Sydney University to offer poorer students up to $25,000

The others are improving student engagement, creating a culture that values high-quality teaching as much as research, and reaching out to other parts of the city, which will include offering courses – likely business and initial teacher education – in western Sydney.

“You don’t need sandstone to be the University of Sydney,” said Scott, who wants Sydneysiders to regard the university not as “remote, on the hill, self-absorbed and self-engaged but actively engaged with the community.”

Disadvantaged students are still under-represented at universities, particularly at Group of Eight Institutions. Over the past decade, most institutions have begun competing for a wider range of students by introducing mass early offer schemes and bonus points.

However, Sydney – which has always attracted top-achieving students due to its status as the city’s oldest and most prestigious institution – has not followed suit, relying mostly on the Australian Tertiary Entrance Rank (ATAR) to decide places in its courses.

But Scott said there is widespread support at the university to increase the diversity of local students, and acknowledged that the ATAR reflected socio-economic factors such as access to facilities and subjects.

While details are still to be worked out, the university will model its plan on its Gadigal program for indigenous students, which reserves places, offers bonus ATAR points and supports students for whom the historic quadrangle and its scholarly inhabitants seem like a different world.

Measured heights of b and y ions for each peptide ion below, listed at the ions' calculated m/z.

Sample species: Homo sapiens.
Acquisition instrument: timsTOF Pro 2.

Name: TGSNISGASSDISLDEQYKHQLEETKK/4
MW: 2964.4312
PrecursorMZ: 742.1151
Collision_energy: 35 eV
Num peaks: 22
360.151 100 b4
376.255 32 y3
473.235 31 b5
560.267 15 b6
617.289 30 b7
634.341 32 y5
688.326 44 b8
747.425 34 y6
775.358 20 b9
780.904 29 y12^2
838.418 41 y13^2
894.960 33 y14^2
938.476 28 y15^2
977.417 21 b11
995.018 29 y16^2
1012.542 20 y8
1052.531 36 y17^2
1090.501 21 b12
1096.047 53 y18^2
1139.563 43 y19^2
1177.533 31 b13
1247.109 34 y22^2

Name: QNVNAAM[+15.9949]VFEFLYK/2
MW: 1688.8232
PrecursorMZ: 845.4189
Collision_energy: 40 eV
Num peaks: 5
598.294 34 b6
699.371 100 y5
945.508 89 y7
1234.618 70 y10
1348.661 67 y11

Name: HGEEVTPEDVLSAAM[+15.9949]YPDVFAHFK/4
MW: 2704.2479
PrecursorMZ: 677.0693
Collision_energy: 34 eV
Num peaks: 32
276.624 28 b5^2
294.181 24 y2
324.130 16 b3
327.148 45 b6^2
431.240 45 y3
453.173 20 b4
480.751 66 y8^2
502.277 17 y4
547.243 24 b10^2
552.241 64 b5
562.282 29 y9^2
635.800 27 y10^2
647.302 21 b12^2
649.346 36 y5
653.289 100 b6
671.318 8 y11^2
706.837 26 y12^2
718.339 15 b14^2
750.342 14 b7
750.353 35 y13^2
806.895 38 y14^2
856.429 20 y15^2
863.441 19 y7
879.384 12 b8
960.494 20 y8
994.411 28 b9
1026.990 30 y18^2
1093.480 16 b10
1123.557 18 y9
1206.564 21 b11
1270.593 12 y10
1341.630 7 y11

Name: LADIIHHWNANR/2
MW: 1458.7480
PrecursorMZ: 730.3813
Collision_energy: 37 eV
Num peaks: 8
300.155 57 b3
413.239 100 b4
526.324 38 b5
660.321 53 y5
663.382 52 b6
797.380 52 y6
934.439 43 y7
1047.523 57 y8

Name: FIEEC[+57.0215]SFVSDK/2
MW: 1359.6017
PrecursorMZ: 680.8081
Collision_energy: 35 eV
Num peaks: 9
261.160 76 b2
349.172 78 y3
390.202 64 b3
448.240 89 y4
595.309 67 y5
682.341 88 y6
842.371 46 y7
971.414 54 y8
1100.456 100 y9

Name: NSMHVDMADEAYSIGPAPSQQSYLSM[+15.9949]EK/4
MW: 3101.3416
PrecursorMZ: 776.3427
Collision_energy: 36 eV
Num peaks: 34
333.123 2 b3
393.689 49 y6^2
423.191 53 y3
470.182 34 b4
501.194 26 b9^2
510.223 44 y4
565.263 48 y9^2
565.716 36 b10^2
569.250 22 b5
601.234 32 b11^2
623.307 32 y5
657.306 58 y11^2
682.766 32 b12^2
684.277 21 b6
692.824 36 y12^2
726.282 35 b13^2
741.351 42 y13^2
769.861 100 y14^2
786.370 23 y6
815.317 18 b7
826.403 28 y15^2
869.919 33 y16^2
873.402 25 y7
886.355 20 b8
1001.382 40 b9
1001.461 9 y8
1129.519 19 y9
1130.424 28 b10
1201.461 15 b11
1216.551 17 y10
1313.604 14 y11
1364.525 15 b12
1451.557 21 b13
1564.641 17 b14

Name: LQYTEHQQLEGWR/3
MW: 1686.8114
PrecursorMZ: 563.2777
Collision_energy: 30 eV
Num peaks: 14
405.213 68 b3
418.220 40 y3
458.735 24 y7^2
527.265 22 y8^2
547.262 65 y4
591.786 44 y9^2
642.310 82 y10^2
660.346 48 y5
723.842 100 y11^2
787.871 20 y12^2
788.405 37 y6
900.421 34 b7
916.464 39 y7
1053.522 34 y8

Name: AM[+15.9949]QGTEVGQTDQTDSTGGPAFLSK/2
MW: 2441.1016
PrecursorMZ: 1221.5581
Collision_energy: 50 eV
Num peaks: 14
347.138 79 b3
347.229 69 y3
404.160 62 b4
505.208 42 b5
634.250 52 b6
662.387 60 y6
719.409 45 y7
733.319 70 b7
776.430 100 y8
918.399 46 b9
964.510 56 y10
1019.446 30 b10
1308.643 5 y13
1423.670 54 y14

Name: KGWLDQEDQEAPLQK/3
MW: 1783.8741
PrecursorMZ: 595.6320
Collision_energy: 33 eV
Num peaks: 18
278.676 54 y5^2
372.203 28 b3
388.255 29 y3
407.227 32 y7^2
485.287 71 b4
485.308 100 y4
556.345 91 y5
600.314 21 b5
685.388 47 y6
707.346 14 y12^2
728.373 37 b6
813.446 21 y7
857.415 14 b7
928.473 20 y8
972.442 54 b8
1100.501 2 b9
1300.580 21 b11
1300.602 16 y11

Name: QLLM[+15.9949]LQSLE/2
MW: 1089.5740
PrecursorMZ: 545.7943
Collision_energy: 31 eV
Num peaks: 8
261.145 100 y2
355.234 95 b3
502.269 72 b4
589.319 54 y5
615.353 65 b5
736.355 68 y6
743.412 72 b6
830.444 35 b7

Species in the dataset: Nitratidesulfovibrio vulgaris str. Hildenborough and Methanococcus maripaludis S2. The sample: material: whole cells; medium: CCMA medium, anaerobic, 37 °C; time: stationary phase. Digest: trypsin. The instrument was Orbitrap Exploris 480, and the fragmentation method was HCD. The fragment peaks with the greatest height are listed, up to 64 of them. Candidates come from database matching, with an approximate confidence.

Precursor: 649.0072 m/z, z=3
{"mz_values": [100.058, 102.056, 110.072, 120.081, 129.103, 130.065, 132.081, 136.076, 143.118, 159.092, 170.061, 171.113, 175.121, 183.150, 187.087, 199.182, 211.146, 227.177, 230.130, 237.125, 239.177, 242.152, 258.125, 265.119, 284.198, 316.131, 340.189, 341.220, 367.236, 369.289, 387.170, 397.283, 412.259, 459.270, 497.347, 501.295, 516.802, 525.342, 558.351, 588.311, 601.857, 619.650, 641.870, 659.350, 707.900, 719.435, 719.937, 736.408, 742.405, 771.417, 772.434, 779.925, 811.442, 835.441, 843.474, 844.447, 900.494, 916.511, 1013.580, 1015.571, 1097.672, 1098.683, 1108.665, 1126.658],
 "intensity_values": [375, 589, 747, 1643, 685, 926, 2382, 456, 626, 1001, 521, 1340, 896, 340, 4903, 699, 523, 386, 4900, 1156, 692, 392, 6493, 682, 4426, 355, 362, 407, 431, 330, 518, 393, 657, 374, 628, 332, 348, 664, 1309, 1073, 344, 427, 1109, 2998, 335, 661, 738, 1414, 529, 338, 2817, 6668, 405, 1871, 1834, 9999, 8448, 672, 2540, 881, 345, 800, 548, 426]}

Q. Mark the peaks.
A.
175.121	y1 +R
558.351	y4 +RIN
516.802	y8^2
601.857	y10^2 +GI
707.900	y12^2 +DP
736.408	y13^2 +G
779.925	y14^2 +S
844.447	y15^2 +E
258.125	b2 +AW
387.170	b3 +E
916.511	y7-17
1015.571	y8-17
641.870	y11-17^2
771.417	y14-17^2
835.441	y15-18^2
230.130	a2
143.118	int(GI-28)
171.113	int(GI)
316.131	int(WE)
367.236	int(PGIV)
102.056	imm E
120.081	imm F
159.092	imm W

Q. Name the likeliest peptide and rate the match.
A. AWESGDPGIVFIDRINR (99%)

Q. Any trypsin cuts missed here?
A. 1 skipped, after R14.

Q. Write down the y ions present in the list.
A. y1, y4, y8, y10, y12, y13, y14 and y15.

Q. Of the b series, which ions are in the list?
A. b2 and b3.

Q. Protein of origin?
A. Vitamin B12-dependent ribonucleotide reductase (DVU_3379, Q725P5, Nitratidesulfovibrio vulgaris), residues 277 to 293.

It will expand the present scholarships from a one-off $6000 upon enrolment to a yearly payment of a similar amount. “We can see that part of the disadvantage comes from students who feel that they need to actually work long hours to support themselves while they study,” Scott said.


The university would work with schools to identify candidates. “I’m very confident that school principals in particular have a great idea of the kind of students who can flourish in Sydney,” said Scott, a former head of the NSW Department of Education.

Education Minister Jason Clare recently announced an extra 20,000 places at the nation’s university to be targeted to students from disadvantaged background, while the University of NSW also announced a plan to boost support for disadvantaged students as they leave school and begin tertiary studies.

The strategy also aims to improve the students’ experience on campus so that they want to attend in person, which in turn leads to better learning outcomes. Parents have been telling Scott they fear their children’s university experience has not been as engaging as their own.


“A good question for us is, as we’ve invested in big research infrastructure, have we invested in enough places for students together?” he said. “And are they kind of the meeting grounds and the melting pots of the university as much as they were?”

Valuing teaching, as well as decreasing the bureaucratic burden on academics, will also be a priority. “The way that Australian higher education has worked over previous decades is the rewards come for research excellence,” Scott said.

“We want to be we need to be good at both, I don’t see it as a binary trade off.”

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